Excuse us if we don’t break out the tinfoil hats just yet.
Despite claims by some that BC Hydro’s smart meters will harm our health, or reveal our most inner energy secrets, there is little evidence of either.
Of course that didn’t stop a majority of municipal leaders from calling on the province to make BC Hydro halt its smart meter program – at least temporarily.
But fortunately, the provincial government will ignore the call by the Union of BC Municipalities for a moratorium. Premier Christy Clark said B.C. needs an efficient smart grid to save money on electricity delivery and foster economic growth.
BC Hydro’s Fiona Taylor was in Chilliwack last week to answer questions about the smart meter program. The crown corporation is investing about $1 billion in the infrastructure upgrade, which is aimed at bringing our electrical grid into the 21st century.
The first step is an upgrade of the antiquated utility metres that have been a fixture on homes for more than half a century. As a tool for measuring electrical consumption, they’ve been little use to the consumer. Instead, we count on our monthly bill to tell us how much energy we’ve used.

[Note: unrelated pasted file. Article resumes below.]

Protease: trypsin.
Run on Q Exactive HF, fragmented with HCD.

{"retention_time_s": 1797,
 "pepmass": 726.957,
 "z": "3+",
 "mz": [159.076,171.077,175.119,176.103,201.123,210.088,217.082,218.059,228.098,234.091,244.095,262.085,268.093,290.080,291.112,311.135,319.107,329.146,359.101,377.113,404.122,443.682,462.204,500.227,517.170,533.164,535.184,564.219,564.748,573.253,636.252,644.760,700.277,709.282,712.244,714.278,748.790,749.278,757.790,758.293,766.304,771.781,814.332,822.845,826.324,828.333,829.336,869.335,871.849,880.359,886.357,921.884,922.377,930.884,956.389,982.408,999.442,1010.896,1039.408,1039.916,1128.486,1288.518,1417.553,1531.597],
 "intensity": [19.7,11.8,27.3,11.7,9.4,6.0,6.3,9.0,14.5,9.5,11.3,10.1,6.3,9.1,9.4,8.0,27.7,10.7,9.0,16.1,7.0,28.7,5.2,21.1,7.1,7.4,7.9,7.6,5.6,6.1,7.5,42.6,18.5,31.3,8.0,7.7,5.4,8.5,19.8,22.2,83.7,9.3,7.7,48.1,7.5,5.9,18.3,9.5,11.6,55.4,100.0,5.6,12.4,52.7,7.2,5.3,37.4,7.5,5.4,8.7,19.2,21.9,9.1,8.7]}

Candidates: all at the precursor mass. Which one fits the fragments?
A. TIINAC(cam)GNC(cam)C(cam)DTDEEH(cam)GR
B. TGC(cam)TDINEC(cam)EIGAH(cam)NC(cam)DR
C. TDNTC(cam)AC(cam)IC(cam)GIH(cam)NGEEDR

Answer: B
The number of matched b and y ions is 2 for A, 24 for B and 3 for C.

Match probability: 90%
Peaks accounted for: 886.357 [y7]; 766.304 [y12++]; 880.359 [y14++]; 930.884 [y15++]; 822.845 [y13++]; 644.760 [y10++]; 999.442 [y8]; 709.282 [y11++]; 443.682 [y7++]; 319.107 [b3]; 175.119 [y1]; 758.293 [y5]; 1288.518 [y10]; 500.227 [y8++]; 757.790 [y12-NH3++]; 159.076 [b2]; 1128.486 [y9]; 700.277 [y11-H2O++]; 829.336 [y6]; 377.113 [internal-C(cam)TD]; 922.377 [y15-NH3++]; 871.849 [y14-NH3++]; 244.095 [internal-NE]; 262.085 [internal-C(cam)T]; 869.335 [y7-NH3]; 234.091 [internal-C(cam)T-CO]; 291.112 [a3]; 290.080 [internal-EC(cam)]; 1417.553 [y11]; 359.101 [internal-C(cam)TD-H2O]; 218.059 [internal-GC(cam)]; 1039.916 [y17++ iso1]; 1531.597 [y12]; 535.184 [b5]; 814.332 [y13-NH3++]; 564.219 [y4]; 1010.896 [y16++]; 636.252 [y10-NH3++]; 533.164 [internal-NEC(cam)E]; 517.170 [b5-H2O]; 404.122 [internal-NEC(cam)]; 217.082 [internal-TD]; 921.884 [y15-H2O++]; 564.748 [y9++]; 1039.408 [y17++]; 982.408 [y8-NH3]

The smart meters will give us more timely information, allowing us to better budget our energy use. That’s a good first step toward lowering our overall consumption, which not only lowers our costs, but betters our world.
The meters will also give BC Hydro a better idea of consumption patterns and allow it to respond more quickly to power outages.
What they won’t do is allow the utility tell if you’re still using halogen light bulbs, or have that old beer fridge still purring in the garage.
Nor will the meters turn your home into a Fukushima franchise. The signals emitted from the devices a few seconds each day are negligible against the background of radio signals and transmissions that exist in our every day lives.
There is no shortage of things we can worry about.
But really. Smart meters aren’t worth the energy.